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Thread: Who's our?

  1. #1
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    Who's our?

    Truss engineer???
    It could be worse You could be on fire.
    Stupid hurts.

  2. #2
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    When I was working....

    Worked for TrusJoist, so only open web trusses, nothing plated. Still have a few friends there, though.
    Host of the 2017 Family Woodworking Gathering - Sunken Wood

    “We all die. The goal isn't to live forever; the goal is to create something that will.” - Chuck Palahniuk
    www.wrworkshop.com

  3. #3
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    Ok Rennie that means tag your it.
    What we got is a stair well going up through the trusses 42" wide. This messes up layout. The truss company has build two beam trusses one for each side of the stair well. Than they had us building a ladder between the truss at the top cord to carry the roof over the well.
    What we would rather do in the future is put in the two beam trusses. Than put in a truss on the 2 foot center and cut the bottom cord off for the well and head it off to the two beam trusses.
    Is this doable? If not why?
    Thanks Chuck
    It could be worse You could be on fire.
    Stupid hurts.

  4. #4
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    Chuck,

    I'm not an engineer, but I've worked with one on special problems and special builds for the last 9 years. I've seen this done several times (or something similar). I've worked with building/repairing roof trusses, modifying trusses, beam trusses, floor trusses (open web joists), and TJI's.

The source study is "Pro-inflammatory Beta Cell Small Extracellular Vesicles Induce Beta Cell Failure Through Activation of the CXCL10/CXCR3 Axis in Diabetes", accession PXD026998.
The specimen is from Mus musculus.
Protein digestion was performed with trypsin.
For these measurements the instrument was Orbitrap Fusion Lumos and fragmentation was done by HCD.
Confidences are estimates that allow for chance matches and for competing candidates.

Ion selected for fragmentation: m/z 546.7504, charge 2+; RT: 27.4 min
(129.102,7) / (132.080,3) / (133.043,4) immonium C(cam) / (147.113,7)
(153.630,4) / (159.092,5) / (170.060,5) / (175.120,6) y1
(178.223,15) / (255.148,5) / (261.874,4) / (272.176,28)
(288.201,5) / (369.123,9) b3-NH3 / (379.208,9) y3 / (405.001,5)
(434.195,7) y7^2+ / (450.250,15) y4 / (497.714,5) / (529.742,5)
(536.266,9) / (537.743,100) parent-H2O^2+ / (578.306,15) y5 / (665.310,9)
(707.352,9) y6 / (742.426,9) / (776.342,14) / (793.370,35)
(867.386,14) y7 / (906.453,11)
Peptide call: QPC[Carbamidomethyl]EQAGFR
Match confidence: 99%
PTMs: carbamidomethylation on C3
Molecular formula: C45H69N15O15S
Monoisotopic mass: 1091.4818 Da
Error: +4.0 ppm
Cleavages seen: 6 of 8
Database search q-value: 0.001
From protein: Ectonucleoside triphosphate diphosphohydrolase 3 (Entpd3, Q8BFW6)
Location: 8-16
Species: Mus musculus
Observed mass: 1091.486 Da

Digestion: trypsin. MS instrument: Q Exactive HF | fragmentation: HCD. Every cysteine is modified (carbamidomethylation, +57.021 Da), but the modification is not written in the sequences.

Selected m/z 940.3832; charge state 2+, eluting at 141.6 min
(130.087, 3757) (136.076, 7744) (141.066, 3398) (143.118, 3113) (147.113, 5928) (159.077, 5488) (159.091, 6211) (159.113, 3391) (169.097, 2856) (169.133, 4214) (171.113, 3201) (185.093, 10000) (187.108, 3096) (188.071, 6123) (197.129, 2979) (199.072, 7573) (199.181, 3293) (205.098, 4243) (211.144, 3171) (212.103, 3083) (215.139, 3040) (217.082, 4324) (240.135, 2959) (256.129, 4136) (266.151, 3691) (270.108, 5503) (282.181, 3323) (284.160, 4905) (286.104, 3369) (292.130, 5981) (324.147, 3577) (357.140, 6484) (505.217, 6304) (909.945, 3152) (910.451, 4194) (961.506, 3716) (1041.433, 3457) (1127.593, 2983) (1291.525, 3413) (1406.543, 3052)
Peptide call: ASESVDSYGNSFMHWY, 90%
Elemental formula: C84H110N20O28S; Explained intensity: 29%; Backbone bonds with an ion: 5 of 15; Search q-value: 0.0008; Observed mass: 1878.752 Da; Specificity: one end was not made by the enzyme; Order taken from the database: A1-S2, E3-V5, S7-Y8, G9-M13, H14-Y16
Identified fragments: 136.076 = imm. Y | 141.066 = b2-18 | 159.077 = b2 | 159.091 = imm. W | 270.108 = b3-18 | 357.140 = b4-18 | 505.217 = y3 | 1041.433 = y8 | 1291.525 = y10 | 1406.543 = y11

The only reason I can see that they don't want to do this is the added cost of the build, engineering change, and approval, for carrying a short beam, or double 2x6/8 etc depending on span of the short truss and adjacent trusses.

    You should be able to give dimensions and idea to the engineer and should be no problem. 2 double hangers for the header and basically a modified jack truss and your in business! Just get the engineer to build the bottom cord the way you want it to save on all the blocking for sheet rock etc if that's a concern. Some of the guys I've dealt with just seem to forget that the truss does a little more than just support a roof load (like making it easier to have the sheetrock look flat on the transition of 30' trusses,built with camber, to a girder, built with no camber, to short trusses on a popout with 1" of camber!!) Well, it looked good on the computer I'm sure!

    If you lived in washington I could give you the name of an excelent engineer...

  5. #5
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    Thanks Brian,
    The problems with the design we keep getting are
    1 The blocking in that ladder (42" wide 2' OC ) Blocks the air flow for the ridge vent in that area.
    2 they have the same blocking detail for the floor which means you have to put that blocking in than block it the other way to have nailing for the strapping on the ceiling below.
    3 You have to lay the blocking out on both the floor and the rook so the plywood lands on the edge seams. (Not really a problem just an unnecessary pain)